Texas Sheet CakeHospitality in a 9x13-Inch Pan
The legend of Texas hospitality is valid. Texas people possess a friendly spirit and willingness to accommodate that I am certain must exist in other places, but not on such a grand scale as in Texas. That spirit, and Texas food, are probably the things most missed by expatriate Texans who relocate elsewhere. It's certainly not the 108-degree weather.
Texas hospitality most certainly extends into wonderful food of every description. Let there be company coming or birth, death, illness, wedding, engagement, graduation or whatever, home-prepared food in covered dishes is going to make the scene. My mother was famous for this. While she did not literally meet planes with fried chicken in both hands, the truth wasn't far from that.
Texas Sheet Cake is a perfect example of Texas hospitality translated into food. While it is absolutely delicious and satisfying to the senses, it can be whipped up -- start to finish, baking, frosting and all -- in 40 minutes or less. Ready to commemorate, celebrate or aleviate life events. It's also perfect when you want something delicious and you want it fast.
This cake, and its frosting, should be mixed by hand; you don't need to drag out your 40-pound KitchenAid mixer or even trot out your portable for this one. And by all means, get yourself one of those 9x13-inch pans with the nicely fitted plastic lids. But be sure and tape your name to the bottom so you don't lose track of it when you make this cake as a gesture of hospitality.
Here's our recipe:
Cake RecipesPreheat oven to 400°F. Grease and flour a 13x9x2-inch baking pan.
Sift together the sugar, flour, cocoa, baking soda and cinnamon, and set aside.
Stir together the remaining ingredients.
Mix the wet ingredients with the dry ingredients, stirring until you have a smooth, rather thin batter.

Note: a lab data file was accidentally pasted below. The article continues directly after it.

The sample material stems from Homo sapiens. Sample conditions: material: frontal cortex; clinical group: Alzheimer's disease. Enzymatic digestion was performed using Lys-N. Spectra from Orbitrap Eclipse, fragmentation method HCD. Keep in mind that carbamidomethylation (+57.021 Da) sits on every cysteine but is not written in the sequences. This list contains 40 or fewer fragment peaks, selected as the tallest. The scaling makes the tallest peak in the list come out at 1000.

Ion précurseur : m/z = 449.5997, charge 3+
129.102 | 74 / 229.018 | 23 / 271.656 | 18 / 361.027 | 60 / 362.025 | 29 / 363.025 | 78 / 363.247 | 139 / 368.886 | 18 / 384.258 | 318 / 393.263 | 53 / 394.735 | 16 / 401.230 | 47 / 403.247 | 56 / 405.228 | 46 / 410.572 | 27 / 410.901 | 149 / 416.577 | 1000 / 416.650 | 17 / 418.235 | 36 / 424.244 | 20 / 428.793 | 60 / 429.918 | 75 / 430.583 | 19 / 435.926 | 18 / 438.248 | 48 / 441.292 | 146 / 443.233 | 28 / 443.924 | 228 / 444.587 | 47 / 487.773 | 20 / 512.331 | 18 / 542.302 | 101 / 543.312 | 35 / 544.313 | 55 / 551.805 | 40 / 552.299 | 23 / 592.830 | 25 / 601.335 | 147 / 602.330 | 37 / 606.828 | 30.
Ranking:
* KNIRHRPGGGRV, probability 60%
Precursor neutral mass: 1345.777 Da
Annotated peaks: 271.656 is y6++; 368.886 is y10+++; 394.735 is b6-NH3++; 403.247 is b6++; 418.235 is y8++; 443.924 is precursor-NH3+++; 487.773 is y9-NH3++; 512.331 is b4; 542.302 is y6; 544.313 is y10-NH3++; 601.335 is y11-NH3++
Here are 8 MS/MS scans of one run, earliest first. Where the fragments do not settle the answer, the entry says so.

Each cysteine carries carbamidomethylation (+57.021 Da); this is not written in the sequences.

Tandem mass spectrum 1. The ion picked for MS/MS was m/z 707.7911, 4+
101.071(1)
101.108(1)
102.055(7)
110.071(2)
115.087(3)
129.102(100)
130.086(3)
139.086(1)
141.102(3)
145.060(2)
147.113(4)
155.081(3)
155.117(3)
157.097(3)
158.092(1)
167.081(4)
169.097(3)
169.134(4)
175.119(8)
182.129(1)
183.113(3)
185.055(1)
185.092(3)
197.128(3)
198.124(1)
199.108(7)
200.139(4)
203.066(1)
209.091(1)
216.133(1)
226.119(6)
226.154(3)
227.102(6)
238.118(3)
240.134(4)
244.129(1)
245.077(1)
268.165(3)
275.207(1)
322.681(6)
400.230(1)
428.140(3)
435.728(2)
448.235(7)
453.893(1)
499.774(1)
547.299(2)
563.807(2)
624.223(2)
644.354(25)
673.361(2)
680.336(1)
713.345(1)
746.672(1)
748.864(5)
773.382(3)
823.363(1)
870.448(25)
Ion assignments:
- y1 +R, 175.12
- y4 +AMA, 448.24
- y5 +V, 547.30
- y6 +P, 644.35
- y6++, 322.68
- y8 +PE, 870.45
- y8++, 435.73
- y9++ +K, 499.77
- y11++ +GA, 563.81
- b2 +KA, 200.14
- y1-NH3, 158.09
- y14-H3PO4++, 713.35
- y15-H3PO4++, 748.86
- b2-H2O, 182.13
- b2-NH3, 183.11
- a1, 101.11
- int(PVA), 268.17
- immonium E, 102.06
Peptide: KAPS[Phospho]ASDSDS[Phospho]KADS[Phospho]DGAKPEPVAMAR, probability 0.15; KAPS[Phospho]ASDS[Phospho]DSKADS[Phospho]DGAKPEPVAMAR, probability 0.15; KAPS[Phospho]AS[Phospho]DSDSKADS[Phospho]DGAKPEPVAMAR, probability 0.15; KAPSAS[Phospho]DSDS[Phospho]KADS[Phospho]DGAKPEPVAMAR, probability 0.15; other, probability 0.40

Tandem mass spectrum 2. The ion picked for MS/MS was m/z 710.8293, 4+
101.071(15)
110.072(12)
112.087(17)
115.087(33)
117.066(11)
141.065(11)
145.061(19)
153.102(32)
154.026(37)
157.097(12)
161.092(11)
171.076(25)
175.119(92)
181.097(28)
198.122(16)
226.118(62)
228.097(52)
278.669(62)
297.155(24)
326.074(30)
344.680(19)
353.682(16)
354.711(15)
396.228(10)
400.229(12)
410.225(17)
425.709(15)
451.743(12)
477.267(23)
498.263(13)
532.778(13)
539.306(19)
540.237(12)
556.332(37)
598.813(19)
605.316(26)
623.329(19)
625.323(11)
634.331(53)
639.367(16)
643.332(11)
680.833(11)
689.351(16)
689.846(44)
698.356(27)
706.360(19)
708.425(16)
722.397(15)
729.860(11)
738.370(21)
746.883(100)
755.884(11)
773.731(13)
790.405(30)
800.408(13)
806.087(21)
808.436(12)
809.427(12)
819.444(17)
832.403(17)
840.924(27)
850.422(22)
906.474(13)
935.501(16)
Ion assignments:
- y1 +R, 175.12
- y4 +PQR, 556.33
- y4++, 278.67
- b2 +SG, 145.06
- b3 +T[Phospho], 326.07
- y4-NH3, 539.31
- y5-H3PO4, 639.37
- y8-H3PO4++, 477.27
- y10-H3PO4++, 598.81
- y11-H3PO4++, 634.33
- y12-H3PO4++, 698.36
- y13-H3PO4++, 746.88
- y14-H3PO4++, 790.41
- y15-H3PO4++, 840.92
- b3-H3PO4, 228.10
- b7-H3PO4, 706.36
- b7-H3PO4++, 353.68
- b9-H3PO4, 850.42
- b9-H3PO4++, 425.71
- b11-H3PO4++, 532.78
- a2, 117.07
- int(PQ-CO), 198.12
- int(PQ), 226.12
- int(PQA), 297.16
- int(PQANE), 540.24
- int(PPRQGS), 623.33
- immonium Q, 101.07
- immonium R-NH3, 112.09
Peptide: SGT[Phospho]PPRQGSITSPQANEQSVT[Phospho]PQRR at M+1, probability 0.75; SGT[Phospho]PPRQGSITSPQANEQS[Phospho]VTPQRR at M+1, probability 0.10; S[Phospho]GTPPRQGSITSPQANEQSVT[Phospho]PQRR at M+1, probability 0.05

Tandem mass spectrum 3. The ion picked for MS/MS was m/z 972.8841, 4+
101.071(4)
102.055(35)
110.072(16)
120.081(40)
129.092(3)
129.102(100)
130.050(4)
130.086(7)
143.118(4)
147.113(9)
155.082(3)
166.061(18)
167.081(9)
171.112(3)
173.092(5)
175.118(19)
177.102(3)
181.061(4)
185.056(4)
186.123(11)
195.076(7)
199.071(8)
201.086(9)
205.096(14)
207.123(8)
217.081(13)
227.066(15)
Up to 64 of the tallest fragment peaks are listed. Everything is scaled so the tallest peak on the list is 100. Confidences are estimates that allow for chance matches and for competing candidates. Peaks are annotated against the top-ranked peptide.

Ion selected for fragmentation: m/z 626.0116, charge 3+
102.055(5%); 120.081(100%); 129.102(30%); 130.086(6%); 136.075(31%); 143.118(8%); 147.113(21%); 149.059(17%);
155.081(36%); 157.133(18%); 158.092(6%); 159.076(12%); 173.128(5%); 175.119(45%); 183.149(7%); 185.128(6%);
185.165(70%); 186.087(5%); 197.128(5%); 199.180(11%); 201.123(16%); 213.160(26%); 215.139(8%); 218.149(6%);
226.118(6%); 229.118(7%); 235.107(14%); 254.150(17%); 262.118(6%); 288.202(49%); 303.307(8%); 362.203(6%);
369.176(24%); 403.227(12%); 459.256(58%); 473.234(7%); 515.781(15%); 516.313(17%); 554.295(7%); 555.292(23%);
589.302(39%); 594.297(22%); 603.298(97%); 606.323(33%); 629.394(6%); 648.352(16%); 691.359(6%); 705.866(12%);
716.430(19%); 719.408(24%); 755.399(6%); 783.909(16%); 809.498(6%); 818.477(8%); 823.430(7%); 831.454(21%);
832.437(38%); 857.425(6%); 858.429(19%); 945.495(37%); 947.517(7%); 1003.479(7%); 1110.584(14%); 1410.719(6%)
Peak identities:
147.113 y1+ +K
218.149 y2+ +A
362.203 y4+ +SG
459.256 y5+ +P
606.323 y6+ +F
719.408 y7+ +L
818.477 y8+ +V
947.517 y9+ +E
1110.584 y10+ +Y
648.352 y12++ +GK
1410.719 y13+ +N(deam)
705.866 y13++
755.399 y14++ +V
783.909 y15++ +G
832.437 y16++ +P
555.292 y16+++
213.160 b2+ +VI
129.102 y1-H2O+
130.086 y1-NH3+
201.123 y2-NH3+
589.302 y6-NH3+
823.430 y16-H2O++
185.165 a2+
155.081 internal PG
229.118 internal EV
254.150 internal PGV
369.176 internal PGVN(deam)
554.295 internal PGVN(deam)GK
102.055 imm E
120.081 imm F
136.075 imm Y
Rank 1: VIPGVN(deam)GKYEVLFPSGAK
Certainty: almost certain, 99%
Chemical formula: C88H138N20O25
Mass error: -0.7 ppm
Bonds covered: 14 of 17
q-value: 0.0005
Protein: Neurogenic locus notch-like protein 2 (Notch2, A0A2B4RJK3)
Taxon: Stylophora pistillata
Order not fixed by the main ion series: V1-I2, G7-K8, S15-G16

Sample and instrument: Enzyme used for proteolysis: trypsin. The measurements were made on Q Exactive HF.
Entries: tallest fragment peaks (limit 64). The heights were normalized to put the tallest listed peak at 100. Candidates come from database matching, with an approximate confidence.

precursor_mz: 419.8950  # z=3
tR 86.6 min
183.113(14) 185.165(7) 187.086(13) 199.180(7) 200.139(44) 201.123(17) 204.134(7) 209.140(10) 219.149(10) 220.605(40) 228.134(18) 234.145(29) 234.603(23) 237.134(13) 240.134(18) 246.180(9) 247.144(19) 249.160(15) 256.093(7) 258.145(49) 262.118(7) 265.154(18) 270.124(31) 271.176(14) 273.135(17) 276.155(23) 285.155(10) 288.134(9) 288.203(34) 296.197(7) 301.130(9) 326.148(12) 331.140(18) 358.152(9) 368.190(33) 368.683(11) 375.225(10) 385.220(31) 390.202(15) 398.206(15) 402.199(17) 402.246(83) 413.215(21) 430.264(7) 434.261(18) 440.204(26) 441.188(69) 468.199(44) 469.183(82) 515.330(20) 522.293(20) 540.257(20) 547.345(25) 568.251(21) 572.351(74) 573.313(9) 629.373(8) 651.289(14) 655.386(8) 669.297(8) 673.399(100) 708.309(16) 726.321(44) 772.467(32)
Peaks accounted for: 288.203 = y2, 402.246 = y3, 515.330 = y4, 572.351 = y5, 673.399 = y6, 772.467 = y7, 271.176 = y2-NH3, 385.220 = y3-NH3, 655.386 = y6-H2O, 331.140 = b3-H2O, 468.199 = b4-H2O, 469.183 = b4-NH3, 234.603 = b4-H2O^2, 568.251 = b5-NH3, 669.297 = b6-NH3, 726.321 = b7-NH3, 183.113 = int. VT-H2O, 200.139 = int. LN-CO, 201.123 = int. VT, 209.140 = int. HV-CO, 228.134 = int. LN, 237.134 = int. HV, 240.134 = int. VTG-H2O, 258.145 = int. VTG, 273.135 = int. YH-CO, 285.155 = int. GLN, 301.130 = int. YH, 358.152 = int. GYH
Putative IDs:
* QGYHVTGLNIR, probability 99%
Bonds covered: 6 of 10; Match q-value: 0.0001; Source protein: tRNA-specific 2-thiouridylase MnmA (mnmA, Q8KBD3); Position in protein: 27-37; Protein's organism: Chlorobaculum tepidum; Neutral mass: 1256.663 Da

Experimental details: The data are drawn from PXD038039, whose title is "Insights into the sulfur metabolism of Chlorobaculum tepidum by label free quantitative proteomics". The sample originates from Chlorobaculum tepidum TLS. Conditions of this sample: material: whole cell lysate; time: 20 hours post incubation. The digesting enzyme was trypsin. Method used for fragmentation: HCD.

Pour into your prepared pan, and bake at 400°F for 20 to 25 minutes, or until a toothpick comes out clean.
While the cake is baking, prepare the frosting.
When the cake is just out of the oven, spread the frosting evenly on the hot cake.
Being a chocolate freak, I use just a half-teaspoon of cinnamon in this cake. I want the cinnamon flavor to come through, but I don't want it to overpower the chocolate.
If buttermilk is not a staple item at your house, this is a good recipe in which to use dry buttermilk. For a product review, see Dry Buttermilk.
If you aren't sure about your oven, you can test it with one of those little dime store oven thermometers. With its comparatively thin batter, Texas Sheet Cake requires every bit of the 400° heat in your oven, if it's going to get done in 20 to 25 minutes.
This is a wonderful cake, whether you make it for yourself or as an act of hospitality. You
can eat it out of hand or serve it on your best china. Or you can deliver it to someone
else and let them make those serving decisions. In whatever way it is served, Texas Sheet
Cake will be relished and appreciated.
Kitchen tools you'll need: 9x13 Baking Dish, Electric Mixer, Mixing Bowls, Rubber Spatula, SaucepanIf you would like to print out this recipe in a less chatty form, see Texas Sheet Cake in Grandma's Cookbook.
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